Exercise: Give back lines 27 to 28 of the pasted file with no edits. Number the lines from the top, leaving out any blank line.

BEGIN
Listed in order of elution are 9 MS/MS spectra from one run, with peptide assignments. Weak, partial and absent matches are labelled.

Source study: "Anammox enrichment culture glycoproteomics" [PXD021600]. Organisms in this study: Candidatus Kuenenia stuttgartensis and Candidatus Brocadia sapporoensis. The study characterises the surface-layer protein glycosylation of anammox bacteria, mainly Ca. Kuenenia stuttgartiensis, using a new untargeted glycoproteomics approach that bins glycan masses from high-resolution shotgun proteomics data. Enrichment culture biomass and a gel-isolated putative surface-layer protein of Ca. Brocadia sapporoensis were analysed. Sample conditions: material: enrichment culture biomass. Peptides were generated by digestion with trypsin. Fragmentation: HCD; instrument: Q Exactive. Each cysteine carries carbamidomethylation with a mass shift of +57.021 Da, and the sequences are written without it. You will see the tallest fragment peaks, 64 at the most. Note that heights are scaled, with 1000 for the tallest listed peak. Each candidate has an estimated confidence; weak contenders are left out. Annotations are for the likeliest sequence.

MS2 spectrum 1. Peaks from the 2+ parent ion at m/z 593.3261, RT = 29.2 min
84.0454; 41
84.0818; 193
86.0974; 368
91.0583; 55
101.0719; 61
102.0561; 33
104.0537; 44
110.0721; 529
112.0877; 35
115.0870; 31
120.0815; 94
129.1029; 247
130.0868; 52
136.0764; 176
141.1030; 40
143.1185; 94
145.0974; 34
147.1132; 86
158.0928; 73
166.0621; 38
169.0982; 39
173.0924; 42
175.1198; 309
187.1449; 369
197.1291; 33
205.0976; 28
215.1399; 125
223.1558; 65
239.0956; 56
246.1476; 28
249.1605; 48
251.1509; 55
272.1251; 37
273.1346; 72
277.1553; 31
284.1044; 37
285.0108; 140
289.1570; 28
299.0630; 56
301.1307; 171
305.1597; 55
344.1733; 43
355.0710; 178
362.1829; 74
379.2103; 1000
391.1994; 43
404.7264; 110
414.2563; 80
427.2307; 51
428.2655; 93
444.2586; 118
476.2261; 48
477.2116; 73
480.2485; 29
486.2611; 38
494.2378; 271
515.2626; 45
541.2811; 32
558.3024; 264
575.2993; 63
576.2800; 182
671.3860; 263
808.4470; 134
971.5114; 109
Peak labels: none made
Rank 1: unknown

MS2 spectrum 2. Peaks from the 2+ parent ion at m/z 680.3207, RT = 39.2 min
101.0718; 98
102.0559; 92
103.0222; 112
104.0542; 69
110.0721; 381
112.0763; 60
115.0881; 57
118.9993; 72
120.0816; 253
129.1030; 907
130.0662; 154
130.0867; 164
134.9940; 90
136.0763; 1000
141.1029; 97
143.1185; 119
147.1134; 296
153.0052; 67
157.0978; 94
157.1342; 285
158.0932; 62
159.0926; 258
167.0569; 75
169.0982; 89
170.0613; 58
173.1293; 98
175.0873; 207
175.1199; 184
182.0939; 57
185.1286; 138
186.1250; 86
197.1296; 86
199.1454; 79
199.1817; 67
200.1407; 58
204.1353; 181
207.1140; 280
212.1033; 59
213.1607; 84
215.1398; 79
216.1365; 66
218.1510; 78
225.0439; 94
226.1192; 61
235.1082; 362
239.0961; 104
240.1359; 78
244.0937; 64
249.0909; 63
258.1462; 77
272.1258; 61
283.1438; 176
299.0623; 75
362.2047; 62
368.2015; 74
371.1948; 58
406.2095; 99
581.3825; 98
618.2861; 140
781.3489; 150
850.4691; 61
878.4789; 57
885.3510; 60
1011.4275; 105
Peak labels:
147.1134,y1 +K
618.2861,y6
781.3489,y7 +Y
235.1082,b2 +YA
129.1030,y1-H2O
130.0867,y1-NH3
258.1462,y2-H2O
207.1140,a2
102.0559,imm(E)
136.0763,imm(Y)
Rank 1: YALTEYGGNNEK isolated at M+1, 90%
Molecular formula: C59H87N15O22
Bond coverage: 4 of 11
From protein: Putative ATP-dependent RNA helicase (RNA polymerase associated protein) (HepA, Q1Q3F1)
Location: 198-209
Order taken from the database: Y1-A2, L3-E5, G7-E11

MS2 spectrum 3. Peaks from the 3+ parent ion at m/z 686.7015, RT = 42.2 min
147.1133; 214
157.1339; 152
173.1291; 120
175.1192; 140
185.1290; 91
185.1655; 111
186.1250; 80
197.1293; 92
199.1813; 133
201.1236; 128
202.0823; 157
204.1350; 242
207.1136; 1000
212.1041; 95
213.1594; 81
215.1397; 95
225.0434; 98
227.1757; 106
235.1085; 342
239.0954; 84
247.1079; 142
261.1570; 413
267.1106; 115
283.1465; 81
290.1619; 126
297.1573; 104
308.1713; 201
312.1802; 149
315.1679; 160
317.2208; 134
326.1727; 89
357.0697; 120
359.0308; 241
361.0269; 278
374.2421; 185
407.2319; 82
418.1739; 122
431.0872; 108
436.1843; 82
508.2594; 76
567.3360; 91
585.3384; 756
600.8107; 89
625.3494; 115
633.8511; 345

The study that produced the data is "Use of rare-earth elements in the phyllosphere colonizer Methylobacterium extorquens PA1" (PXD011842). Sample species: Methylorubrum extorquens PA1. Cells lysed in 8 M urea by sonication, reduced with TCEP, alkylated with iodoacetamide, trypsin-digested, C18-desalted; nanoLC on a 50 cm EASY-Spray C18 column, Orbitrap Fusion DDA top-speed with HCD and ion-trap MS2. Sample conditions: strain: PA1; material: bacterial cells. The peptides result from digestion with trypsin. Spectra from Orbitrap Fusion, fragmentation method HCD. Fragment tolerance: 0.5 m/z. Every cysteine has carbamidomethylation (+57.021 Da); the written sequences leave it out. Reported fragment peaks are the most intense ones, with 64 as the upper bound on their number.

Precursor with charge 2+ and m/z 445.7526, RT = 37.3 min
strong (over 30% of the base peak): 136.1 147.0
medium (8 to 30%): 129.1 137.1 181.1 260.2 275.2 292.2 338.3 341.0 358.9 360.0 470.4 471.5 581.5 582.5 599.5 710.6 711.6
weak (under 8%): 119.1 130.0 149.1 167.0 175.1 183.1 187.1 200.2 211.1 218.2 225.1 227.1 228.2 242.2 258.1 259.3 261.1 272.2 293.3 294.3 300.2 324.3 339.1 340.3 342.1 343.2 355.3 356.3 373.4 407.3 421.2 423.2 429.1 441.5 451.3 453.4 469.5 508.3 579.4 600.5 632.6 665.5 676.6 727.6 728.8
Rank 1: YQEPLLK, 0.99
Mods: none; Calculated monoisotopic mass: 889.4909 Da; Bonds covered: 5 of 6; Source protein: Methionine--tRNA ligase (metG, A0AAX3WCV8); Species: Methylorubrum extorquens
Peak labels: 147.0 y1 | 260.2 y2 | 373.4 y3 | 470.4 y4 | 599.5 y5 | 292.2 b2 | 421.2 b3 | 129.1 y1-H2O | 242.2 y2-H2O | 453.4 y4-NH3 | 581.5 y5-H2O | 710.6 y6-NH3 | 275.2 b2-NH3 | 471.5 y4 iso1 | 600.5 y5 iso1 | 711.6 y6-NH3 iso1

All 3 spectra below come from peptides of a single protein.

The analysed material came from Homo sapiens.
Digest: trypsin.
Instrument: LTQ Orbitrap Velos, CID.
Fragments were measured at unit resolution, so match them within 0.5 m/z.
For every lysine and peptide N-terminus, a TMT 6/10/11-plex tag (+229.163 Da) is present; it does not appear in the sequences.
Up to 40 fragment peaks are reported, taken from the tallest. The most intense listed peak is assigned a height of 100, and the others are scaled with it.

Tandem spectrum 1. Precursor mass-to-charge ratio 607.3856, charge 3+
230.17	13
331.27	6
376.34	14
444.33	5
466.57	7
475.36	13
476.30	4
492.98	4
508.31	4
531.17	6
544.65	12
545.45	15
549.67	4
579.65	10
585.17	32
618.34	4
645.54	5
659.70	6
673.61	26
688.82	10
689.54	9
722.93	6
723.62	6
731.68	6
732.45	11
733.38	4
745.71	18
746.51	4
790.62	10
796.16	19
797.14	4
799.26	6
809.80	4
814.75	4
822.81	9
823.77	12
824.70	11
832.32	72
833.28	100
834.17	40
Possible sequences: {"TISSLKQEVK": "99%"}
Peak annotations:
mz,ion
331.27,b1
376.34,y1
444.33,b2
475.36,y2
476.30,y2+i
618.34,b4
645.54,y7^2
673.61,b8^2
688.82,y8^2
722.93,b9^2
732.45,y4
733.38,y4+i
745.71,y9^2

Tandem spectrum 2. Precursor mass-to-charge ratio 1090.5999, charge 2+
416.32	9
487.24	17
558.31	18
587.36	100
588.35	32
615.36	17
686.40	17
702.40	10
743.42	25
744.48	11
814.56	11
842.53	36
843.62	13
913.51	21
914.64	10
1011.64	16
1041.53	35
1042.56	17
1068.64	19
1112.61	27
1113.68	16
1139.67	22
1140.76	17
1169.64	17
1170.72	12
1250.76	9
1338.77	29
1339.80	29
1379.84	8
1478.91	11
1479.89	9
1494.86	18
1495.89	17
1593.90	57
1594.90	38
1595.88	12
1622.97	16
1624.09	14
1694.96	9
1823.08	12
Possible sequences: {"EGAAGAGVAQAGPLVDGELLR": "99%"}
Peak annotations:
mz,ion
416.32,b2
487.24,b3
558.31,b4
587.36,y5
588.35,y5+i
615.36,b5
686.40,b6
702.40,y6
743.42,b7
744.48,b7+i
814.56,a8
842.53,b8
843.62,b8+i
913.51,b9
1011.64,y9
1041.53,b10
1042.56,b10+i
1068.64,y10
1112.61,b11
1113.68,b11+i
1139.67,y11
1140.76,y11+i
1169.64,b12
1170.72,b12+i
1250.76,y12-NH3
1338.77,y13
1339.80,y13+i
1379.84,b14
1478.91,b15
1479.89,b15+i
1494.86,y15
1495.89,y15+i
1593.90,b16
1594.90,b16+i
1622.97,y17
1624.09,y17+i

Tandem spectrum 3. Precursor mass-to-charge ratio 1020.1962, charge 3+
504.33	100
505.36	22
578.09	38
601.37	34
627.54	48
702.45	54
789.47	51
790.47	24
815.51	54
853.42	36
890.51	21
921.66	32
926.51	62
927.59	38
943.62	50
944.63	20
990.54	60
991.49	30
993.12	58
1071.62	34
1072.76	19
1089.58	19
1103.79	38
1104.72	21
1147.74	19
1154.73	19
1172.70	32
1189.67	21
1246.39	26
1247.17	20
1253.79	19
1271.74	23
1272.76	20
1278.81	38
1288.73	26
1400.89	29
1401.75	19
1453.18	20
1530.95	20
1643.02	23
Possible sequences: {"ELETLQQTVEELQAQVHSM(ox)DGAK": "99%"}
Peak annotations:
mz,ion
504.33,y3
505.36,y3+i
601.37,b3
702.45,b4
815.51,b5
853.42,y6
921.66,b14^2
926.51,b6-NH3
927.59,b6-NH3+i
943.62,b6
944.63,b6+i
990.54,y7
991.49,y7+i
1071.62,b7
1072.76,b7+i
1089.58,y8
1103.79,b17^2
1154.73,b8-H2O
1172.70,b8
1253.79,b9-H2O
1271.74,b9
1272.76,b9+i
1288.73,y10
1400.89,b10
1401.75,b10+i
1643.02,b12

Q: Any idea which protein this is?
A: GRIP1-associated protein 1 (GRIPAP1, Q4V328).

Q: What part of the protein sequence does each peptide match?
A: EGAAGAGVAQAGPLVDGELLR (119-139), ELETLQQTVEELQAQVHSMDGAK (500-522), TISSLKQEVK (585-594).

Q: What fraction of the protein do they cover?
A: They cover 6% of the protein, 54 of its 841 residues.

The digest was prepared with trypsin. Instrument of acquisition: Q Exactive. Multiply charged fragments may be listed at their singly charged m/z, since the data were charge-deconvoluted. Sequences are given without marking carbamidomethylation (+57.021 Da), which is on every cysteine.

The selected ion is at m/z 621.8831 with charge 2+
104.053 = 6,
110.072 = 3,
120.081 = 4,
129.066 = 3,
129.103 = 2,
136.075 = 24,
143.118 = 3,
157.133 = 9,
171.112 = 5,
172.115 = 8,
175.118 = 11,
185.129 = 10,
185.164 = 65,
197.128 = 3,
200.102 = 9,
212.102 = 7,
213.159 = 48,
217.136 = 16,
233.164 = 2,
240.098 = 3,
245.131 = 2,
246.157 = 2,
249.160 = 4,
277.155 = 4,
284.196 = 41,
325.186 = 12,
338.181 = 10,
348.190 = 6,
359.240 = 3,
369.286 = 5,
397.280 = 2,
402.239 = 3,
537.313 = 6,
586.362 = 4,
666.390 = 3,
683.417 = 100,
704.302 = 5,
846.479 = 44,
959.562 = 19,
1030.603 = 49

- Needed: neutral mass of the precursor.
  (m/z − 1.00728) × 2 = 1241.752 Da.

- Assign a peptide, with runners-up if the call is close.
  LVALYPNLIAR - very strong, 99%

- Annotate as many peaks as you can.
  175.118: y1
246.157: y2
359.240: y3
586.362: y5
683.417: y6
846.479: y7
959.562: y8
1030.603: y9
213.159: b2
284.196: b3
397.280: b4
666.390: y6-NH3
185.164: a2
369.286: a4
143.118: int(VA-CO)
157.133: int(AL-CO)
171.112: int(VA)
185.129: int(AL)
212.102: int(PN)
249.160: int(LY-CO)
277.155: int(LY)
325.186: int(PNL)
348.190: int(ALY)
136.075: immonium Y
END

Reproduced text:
187.1449; 369
197.1291; 33